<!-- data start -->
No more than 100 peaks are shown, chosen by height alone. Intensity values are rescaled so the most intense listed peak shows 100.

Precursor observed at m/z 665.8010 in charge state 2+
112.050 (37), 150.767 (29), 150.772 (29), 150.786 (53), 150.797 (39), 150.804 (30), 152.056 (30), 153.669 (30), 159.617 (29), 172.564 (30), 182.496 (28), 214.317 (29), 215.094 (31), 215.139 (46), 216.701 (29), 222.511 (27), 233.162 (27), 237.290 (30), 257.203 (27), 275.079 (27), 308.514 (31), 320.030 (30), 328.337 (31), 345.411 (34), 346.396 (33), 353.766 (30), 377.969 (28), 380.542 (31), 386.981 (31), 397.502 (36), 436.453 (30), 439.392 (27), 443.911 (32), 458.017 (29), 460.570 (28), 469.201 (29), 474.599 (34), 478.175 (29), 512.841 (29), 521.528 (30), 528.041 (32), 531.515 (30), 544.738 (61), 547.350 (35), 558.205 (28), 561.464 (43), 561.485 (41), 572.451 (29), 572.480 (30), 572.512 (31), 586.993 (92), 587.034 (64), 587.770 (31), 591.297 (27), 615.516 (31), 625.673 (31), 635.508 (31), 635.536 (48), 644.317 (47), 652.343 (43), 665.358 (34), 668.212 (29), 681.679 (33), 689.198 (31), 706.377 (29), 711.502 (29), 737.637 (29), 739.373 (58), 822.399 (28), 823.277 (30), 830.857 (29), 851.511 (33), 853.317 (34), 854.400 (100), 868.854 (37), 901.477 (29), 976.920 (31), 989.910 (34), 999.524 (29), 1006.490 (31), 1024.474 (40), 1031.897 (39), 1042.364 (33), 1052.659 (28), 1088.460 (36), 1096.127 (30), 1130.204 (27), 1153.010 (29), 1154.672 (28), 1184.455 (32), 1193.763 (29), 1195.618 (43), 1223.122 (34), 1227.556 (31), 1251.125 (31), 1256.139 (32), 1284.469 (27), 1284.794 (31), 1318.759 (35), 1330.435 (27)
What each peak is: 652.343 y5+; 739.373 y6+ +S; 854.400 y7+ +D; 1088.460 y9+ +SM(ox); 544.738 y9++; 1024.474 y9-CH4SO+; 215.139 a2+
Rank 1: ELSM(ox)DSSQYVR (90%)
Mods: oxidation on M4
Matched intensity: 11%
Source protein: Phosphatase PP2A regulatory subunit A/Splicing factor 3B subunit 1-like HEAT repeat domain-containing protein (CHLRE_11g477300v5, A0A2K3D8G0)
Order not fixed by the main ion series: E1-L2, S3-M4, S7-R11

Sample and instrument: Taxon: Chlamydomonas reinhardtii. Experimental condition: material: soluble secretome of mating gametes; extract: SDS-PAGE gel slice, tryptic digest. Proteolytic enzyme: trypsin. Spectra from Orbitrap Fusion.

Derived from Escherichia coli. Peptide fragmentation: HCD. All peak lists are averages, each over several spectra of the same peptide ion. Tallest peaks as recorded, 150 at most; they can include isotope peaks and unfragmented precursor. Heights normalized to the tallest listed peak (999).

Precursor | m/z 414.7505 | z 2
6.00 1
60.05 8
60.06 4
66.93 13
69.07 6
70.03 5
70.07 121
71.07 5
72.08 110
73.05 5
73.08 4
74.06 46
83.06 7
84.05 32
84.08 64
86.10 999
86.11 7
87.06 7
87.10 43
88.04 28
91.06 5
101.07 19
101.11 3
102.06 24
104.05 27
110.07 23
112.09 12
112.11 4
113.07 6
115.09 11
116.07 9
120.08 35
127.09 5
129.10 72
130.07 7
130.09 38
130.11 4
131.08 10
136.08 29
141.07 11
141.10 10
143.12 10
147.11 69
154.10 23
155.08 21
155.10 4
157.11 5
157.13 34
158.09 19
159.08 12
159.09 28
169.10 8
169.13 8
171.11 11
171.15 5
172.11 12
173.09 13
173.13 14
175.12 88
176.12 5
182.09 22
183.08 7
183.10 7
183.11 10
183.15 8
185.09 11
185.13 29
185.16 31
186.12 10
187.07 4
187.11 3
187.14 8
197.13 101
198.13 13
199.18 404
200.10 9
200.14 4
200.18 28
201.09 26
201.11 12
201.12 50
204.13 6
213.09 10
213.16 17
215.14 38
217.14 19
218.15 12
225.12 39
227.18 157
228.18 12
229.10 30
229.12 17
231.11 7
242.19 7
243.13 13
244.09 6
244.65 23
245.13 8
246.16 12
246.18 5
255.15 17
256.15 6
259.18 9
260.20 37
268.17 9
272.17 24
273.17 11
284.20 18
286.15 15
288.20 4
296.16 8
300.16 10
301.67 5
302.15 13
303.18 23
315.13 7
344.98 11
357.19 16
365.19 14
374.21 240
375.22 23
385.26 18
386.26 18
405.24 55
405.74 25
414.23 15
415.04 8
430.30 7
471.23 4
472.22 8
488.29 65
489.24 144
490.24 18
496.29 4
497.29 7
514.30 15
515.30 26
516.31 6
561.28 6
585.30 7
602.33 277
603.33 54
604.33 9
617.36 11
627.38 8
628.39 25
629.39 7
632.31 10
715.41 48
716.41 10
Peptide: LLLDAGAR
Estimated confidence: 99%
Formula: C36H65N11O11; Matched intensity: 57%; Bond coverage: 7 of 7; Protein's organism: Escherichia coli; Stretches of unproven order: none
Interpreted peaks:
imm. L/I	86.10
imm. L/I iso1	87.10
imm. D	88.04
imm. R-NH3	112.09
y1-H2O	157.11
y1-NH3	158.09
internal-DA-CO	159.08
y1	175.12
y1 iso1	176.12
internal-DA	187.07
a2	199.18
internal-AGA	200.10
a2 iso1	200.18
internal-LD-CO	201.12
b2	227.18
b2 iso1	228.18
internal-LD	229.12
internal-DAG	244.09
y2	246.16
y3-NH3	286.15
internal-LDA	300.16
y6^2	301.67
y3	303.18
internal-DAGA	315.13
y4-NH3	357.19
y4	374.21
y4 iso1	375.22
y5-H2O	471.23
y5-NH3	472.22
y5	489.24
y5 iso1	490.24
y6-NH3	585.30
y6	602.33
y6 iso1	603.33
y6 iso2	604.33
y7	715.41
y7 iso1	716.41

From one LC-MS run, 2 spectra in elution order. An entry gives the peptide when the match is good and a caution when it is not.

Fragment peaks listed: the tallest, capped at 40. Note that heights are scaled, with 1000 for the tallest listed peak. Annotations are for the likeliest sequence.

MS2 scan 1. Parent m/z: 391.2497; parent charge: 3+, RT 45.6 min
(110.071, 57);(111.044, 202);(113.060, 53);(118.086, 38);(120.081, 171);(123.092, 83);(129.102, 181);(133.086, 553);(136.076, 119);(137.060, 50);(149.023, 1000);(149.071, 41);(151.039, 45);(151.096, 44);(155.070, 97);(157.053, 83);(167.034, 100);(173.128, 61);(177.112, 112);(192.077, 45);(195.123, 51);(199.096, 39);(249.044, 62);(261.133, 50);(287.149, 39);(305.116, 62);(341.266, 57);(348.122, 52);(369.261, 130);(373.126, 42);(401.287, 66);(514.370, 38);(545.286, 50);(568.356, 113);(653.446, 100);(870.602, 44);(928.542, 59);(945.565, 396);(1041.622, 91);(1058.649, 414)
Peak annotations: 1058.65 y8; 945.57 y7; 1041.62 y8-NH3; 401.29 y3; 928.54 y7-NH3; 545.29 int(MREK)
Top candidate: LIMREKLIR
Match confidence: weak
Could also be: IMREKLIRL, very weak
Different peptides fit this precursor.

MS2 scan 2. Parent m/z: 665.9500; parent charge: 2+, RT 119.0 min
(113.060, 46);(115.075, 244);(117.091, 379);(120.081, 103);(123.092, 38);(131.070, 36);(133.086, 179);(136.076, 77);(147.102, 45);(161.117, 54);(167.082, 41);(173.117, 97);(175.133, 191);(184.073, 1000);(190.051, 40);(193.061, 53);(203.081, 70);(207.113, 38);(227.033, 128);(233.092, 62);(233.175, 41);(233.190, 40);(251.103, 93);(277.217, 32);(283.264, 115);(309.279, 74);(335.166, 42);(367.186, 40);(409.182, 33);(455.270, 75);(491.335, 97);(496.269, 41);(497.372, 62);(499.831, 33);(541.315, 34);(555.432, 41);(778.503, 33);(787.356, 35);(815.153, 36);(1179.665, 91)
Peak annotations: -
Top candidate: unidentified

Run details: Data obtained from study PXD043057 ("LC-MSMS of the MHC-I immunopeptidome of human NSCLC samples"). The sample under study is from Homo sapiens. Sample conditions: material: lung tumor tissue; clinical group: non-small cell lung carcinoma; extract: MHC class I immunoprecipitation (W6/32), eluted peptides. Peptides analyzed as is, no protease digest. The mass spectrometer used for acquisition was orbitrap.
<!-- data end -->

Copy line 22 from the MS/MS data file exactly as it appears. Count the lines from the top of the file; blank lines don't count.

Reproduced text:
73.05 5